The Nokia Eco Sensor Concept and wrist sensor unit
The Nokia Eco Sensor Concept and wrist sensor unit
Courtesy Nokia

Since handheld gadgets like cell phones, iPods and BlackBerrys run on batteries, sometimes we forget that charging and recharging adds to the electric bill. Thankfully some forward-looking companies are developing innovative ways to power the gadgets that run our lives.

The Eco Media Player is an iPod-like handheld device that can be loaded with music and video files via a standard SD memory card. What's not standard about this media player is that you can power up the battery with a hand crank that unfolds from of the back of the unit. One minute of cranking gets you 40 minutes of audio playing power [source: TreeHugger]. The technology is based on the famous hand-crank emergency radios that inventor Trevor Baylis developed for aid workers and villagers in rural Africa.

Alternative fuels are another way to get electronics off the power grid. A company called Angstrom Power recently presented a prototype cell phone at the 2008 Consumer Electronics Show that runs on a tiny hydrogen fuel cell. The company claims that its Micro Hydrogen fuel cell platform fits right into existing cell phones with no modifications and promises twice the talk time of a lithium-ion battery. The device can be fully charged in less than 10 minutes.

A simpler way to recharge a cell phone is to rig up a standard cell phone with a small, wearable solar panel. Several companies are selling small arrays of solar panels that can plug directly into cell phones or other mobile devices. A Japanese company called Strapyanext is selling a 12-cm (5-inch) solar cell phone charger that can produce and store roughly 40 minutes worth of talk time during 6 to 10 hours in the sun [source: CrunchGear].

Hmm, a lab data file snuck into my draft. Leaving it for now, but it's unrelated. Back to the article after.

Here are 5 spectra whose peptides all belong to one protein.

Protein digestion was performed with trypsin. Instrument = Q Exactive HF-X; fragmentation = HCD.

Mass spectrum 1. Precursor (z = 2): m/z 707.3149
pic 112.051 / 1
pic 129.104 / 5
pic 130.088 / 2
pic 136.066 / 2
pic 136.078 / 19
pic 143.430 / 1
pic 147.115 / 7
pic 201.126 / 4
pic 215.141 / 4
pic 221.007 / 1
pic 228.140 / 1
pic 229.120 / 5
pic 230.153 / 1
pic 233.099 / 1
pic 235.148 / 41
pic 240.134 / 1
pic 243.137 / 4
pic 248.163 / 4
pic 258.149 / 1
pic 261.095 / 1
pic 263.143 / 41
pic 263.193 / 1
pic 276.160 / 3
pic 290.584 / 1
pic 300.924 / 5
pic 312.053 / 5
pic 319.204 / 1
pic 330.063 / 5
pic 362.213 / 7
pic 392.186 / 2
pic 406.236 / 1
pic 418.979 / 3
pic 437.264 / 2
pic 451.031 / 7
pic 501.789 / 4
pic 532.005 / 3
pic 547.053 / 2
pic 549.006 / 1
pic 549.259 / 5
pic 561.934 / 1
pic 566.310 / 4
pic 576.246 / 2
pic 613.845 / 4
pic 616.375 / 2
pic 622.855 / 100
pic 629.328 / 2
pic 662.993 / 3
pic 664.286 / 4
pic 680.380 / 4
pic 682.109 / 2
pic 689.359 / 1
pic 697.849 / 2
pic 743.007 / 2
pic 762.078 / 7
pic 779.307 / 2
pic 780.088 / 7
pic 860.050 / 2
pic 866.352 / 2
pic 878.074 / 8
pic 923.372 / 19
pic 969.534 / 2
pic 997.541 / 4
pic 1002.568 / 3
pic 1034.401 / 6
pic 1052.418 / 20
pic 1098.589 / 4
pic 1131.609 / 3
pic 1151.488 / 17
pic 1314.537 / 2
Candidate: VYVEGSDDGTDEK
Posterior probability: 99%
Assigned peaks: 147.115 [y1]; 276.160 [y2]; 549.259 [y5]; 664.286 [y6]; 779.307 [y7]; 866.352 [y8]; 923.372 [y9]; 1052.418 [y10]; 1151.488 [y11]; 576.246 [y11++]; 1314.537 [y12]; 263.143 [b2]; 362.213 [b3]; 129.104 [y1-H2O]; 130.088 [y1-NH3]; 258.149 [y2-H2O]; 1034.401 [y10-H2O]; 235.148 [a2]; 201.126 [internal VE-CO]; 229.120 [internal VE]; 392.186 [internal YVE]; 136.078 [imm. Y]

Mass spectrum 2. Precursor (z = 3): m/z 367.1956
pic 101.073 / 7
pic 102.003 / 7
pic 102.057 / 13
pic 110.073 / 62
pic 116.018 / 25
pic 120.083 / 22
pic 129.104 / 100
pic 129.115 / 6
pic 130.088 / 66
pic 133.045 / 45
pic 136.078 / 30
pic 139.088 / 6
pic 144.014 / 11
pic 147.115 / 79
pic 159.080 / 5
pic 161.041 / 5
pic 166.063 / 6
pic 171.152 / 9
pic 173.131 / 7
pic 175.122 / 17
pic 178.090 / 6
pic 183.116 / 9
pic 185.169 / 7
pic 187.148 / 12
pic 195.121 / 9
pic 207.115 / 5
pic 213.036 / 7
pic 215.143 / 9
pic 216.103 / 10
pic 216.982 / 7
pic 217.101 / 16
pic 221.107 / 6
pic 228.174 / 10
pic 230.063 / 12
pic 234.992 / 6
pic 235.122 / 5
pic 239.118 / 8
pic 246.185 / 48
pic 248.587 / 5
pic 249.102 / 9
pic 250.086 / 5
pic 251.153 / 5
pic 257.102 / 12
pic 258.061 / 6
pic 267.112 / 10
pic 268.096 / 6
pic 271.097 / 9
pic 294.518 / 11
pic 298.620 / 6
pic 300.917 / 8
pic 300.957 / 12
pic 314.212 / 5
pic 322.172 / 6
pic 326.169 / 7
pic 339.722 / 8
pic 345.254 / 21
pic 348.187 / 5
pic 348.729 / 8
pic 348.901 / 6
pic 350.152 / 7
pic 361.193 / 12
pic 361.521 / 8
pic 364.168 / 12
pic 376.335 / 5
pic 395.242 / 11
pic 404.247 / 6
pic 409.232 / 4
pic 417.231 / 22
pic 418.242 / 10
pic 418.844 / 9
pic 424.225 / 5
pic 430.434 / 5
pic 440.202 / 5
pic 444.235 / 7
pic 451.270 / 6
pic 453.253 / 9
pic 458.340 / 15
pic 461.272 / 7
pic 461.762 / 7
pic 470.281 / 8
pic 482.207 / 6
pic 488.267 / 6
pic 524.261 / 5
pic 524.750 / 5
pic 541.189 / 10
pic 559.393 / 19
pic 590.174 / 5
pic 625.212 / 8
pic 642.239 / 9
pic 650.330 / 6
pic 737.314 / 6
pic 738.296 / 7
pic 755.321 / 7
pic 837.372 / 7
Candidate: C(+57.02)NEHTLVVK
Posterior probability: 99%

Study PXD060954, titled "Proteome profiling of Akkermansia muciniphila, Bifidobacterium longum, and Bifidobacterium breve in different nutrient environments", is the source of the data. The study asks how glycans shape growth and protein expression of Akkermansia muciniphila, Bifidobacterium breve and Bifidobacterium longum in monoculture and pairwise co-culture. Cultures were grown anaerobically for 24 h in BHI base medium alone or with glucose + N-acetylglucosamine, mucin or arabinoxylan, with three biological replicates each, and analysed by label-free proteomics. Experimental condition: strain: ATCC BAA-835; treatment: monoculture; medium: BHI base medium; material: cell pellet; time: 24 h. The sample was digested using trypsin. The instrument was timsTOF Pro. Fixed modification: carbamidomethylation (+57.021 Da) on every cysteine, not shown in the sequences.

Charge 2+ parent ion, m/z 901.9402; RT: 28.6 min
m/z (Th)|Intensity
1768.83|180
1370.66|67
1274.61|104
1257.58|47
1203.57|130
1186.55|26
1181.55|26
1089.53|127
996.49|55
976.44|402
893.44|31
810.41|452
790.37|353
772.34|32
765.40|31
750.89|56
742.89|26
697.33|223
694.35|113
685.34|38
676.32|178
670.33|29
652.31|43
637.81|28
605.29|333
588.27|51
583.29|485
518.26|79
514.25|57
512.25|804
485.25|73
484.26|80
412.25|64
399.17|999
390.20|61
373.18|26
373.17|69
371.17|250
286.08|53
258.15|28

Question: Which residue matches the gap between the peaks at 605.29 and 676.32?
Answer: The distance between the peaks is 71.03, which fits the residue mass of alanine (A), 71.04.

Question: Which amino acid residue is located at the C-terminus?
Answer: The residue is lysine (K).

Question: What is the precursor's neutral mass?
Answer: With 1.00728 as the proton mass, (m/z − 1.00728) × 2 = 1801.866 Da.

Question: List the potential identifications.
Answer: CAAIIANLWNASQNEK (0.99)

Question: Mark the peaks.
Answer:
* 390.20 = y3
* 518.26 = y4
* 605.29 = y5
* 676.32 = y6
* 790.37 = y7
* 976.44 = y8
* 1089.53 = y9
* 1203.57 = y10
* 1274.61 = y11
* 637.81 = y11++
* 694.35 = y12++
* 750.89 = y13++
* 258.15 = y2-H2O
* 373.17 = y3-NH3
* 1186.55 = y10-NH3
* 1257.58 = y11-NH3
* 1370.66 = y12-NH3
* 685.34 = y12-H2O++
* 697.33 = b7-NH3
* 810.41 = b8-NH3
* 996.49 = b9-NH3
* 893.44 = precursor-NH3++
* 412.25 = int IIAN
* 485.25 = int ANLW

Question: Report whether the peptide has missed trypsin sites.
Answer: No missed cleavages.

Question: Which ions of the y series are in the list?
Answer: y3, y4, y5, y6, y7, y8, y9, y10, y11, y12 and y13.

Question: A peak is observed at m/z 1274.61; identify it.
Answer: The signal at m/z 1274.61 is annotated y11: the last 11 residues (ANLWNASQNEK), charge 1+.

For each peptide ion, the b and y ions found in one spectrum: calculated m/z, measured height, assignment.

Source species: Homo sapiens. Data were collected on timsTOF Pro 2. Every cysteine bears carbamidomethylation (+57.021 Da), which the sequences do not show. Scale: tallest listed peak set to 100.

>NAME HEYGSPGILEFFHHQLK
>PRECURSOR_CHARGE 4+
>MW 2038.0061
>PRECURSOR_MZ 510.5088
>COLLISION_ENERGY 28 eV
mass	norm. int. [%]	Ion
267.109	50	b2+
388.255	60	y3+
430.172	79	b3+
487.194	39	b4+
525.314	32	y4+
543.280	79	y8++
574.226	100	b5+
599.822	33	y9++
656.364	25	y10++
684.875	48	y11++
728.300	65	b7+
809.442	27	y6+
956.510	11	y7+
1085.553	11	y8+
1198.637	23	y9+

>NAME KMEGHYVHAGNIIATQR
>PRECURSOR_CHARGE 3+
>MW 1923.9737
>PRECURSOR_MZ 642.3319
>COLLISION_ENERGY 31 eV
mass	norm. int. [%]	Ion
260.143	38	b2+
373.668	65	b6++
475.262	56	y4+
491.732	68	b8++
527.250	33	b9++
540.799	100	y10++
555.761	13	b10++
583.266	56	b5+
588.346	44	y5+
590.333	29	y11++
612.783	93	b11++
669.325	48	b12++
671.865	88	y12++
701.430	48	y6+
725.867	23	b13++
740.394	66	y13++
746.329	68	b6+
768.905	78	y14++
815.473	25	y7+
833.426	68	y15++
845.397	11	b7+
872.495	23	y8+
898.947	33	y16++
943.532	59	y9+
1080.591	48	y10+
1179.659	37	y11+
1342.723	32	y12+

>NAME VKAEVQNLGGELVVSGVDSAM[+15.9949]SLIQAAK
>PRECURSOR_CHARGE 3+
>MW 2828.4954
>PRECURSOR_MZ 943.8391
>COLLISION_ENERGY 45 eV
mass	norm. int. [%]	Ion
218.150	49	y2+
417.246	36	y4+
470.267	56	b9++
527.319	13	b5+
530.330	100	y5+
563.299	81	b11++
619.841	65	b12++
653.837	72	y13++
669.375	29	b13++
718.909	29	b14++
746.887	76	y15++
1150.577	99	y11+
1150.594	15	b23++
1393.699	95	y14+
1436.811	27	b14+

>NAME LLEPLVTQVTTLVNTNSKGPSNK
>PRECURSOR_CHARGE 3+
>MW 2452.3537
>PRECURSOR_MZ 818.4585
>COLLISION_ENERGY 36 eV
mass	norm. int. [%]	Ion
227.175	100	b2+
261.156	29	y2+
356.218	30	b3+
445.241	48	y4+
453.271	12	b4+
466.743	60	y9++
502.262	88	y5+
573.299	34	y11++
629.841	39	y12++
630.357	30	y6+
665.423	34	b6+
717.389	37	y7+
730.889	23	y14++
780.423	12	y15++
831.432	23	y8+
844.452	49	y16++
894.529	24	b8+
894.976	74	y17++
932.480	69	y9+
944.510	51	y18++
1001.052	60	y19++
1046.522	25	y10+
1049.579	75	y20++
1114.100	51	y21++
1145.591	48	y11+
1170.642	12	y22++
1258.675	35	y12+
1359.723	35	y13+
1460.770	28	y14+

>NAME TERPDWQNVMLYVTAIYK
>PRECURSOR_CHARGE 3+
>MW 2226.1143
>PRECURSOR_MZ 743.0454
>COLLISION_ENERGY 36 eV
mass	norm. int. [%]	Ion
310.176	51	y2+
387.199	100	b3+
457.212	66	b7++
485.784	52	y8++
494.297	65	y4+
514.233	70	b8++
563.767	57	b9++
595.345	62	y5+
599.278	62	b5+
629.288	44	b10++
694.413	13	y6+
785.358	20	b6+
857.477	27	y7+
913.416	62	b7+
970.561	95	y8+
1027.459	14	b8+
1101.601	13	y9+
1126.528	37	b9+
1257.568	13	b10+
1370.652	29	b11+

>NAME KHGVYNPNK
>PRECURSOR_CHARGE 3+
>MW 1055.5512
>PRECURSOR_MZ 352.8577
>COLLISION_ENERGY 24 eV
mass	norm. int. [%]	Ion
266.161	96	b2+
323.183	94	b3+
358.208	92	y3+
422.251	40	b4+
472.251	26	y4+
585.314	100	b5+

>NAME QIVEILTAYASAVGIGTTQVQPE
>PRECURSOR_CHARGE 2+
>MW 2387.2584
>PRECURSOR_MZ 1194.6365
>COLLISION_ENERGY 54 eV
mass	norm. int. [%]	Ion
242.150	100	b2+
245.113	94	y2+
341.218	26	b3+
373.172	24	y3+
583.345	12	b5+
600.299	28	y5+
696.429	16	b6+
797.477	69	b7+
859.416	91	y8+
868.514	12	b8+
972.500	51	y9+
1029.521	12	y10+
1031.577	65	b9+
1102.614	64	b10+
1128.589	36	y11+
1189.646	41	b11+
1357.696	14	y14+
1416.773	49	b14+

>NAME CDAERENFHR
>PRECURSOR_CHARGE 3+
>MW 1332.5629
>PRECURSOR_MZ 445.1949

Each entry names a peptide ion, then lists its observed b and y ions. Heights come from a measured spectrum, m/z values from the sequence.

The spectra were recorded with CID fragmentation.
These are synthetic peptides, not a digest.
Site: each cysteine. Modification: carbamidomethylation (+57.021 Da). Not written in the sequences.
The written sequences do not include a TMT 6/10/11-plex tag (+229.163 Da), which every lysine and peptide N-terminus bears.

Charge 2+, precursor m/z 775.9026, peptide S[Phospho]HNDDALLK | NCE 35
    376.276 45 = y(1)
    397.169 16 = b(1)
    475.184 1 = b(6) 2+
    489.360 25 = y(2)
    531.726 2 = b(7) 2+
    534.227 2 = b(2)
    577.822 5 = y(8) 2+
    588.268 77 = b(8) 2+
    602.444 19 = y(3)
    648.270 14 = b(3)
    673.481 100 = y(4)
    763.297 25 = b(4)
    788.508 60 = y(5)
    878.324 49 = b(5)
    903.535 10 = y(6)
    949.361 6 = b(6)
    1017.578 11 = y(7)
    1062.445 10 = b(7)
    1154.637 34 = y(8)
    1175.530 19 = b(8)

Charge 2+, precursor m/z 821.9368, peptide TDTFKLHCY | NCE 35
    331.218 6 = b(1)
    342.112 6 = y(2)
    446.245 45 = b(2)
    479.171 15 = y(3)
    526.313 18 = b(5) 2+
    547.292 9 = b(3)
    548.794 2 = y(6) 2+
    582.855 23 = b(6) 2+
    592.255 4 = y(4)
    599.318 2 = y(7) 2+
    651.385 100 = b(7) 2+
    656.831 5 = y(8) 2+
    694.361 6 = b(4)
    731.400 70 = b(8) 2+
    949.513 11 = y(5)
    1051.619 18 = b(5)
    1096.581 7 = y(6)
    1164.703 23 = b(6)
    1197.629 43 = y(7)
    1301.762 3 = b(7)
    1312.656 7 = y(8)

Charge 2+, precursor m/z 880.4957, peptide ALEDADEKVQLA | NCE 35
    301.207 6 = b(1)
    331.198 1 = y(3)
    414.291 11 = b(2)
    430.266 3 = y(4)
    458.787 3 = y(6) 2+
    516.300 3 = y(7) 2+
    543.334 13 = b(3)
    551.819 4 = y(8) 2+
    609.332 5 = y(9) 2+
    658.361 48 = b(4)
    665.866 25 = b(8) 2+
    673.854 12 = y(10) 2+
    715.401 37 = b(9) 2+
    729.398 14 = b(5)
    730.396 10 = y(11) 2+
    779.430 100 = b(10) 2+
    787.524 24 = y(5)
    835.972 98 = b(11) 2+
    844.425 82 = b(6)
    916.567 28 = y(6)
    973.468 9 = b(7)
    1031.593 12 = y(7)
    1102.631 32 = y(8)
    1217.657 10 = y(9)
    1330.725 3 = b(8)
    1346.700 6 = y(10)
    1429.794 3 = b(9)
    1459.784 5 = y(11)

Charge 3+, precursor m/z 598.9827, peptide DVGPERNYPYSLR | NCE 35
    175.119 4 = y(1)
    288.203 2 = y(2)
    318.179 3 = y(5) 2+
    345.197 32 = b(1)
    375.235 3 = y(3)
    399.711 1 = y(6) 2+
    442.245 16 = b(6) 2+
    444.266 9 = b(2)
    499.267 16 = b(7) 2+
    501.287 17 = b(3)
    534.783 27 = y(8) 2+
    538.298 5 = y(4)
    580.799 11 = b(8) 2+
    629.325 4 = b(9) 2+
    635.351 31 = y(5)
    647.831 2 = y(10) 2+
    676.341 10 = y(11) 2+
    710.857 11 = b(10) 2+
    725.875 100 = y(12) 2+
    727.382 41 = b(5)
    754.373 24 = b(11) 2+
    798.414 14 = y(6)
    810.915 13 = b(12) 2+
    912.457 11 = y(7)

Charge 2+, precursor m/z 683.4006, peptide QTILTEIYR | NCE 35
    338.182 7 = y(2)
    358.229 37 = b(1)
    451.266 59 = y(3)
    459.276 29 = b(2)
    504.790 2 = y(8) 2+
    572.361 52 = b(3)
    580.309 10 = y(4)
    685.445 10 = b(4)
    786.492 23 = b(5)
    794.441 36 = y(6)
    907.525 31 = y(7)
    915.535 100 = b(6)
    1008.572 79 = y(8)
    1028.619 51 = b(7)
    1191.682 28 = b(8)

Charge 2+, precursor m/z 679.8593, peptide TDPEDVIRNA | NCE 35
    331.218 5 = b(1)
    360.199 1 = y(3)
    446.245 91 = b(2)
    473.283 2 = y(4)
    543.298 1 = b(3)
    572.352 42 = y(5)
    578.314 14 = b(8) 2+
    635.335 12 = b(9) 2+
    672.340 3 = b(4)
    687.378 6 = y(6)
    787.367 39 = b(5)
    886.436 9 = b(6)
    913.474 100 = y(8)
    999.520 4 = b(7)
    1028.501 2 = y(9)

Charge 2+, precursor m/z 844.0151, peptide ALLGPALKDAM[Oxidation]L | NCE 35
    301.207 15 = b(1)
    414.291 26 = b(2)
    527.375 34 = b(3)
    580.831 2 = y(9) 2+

Solar technology isn't limited to cell phones. The Nokia Eco Sensor Concept is a futuristic personal digital assistant (PDA) prototype that comes with a separate wrist sensor unit. The wrist sensor is made out of solar cells which provide energy for the PDA. This wrist sensor can also generate electricity by capturing kinetic energy from natural arm movements, like some watches already do today. The screen of the Nokia PDA will use a highly efficient technology called electrowetting. In place of pixels on a screen, it uses tiny drops of oil that expand and contract with electrical charges [source: Nokia].

For more illuminating information on energy conservation and electronics, check out the links on the next page.

Related HowStuffWorks Articles

More Great Links

Sources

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  • American Society of Mechanical Engineers. "The Need for Additional U.S. Coal-Fired Power Plants." http://www.asme.org/NewsPublicPolicy/ GovRelations/PositionStatements/Need_Additional_US_CoalFired.cfm
  • Cranberry. "Cranberry Green Credentials." http://www.cranberrynet.com/green.htm
  • 80 Plus. "What is 80 Plus" http://www.80plus.org/80what.htm